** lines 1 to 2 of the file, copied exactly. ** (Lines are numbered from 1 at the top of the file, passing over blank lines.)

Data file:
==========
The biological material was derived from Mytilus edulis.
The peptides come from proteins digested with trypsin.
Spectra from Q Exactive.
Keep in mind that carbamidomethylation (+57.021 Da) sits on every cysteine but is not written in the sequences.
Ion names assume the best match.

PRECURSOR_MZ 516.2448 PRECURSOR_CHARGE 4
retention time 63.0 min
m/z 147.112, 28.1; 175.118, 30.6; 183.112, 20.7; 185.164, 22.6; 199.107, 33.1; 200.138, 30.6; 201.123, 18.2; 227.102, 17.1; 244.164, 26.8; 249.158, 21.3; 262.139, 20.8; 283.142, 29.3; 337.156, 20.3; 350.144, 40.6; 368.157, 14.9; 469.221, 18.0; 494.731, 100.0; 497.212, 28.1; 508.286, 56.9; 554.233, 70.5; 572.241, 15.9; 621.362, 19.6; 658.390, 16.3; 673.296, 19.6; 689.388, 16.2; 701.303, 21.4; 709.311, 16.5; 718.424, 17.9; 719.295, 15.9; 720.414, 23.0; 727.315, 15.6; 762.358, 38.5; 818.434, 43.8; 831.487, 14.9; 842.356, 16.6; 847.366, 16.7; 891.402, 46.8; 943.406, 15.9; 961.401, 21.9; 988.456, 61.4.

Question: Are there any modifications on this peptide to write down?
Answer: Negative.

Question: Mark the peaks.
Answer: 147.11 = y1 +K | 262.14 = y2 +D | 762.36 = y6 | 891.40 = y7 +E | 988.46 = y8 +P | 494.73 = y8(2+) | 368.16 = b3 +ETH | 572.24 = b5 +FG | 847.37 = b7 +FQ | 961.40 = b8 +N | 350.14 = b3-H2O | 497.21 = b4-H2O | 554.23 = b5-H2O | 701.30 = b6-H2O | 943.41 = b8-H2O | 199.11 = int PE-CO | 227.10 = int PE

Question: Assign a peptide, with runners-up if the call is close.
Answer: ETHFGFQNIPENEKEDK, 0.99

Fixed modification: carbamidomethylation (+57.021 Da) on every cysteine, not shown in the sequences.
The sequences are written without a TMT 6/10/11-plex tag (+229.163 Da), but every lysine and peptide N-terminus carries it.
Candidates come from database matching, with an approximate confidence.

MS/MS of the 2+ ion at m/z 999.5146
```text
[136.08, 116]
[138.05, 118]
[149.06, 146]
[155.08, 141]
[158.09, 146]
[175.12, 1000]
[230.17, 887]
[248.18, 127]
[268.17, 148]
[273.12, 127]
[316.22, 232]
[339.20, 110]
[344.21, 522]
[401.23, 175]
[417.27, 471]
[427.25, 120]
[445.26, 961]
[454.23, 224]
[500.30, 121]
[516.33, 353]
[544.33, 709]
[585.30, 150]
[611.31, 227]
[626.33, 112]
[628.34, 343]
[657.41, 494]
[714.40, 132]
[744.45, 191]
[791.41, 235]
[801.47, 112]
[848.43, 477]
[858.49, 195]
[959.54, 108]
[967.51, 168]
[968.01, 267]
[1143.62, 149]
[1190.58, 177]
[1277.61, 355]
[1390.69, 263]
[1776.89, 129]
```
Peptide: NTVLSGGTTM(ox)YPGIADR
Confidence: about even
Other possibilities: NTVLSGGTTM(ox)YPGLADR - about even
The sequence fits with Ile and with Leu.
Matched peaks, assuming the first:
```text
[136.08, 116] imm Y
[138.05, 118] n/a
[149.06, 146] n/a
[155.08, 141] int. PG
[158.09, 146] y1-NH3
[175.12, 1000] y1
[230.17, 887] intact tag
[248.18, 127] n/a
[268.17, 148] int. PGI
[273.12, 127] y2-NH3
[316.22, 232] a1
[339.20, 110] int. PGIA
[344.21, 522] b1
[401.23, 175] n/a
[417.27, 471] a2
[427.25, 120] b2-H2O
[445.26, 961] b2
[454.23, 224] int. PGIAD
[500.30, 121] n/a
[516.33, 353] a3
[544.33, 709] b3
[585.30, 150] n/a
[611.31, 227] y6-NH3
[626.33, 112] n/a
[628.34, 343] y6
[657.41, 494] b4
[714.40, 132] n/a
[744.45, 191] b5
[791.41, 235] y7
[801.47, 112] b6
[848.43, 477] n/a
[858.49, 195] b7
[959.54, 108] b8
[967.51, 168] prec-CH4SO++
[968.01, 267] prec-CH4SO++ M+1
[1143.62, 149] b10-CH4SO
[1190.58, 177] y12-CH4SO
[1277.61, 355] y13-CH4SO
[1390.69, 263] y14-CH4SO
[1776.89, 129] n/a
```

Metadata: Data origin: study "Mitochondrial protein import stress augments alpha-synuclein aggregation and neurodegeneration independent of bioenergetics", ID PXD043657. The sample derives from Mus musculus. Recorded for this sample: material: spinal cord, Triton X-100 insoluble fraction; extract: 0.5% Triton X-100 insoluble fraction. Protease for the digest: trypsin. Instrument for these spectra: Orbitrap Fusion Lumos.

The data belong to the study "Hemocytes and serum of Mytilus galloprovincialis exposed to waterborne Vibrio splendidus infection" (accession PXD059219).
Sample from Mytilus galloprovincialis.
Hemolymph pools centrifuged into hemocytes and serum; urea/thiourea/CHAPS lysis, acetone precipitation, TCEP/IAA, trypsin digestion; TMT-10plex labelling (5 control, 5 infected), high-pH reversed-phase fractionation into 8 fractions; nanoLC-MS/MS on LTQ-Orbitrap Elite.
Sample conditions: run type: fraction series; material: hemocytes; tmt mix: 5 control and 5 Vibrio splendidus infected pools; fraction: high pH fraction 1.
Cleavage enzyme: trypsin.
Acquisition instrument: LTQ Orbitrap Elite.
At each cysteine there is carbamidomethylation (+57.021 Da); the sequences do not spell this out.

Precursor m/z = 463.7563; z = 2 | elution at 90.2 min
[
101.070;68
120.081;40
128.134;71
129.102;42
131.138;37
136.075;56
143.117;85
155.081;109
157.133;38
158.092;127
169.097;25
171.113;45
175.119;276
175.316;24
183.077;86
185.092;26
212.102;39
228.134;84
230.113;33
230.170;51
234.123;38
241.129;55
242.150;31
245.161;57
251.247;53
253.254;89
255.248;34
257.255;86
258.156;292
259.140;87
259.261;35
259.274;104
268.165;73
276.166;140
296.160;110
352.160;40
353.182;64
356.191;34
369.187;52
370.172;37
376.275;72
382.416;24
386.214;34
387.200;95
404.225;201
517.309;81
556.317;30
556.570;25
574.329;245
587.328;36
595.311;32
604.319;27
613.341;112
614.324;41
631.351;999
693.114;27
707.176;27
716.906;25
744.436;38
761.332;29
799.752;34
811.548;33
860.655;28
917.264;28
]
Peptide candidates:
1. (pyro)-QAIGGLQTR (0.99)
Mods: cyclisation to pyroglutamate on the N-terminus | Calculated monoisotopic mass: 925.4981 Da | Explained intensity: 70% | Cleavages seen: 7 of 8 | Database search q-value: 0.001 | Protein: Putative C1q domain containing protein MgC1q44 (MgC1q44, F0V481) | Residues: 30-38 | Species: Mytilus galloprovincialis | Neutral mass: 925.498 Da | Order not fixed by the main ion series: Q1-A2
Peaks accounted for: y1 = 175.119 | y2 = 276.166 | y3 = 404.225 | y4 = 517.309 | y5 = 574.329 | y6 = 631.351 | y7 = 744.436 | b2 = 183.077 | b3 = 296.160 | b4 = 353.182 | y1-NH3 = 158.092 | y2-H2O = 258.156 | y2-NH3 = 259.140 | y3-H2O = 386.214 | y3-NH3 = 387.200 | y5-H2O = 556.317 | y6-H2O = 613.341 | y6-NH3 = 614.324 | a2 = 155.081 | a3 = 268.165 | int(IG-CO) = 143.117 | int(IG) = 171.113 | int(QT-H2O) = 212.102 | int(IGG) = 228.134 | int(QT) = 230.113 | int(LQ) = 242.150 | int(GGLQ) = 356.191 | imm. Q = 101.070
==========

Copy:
The biological material was derived from Mytilus edulis.
The peptides come from proteins digested with trypsin.